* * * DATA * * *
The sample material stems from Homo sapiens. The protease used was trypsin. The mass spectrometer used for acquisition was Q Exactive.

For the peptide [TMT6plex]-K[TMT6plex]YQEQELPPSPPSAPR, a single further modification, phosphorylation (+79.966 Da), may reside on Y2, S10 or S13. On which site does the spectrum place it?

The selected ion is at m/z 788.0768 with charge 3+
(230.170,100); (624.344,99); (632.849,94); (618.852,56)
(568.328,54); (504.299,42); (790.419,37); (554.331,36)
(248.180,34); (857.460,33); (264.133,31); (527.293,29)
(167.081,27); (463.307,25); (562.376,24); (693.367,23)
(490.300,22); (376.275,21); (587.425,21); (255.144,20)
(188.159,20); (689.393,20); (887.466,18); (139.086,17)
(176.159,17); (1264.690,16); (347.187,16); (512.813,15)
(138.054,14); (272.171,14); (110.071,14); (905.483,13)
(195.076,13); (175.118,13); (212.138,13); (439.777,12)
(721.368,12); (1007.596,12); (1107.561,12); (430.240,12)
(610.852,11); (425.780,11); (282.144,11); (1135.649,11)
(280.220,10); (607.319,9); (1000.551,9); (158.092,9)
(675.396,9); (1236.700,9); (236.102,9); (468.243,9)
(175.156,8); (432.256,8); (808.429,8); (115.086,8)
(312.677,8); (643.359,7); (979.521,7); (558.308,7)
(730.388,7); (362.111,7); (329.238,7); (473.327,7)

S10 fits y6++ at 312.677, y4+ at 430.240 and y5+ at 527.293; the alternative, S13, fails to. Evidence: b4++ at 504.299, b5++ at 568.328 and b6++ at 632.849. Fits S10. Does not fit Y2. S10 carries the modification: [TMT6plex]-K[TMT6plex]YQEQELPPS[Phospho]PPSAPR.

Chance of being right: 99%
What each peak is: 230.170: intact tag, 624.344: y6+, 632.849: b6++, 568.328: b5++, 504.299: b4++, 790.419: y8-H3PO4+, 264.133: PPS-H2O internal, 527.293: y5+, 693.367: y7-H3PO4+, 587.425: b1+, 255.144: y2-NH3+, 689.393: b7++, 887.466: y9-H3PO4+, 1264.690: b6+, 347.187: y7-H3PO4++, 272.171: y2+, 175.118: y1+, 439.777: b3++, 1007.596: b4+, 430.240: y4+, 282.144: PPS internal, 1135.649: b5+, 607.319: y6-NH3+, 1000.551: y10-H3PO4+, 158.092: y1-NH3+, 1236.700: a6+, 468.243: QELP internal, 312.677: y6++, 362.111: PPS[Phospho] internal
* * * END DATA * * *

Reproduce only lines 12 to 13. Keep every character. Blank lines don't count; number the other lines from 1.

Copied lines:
(195.076,13); (175.118,13); (212.138,13); (439.777,12)
(721.368,12); (1007.596,12); (1107.561,12); (430.240,12)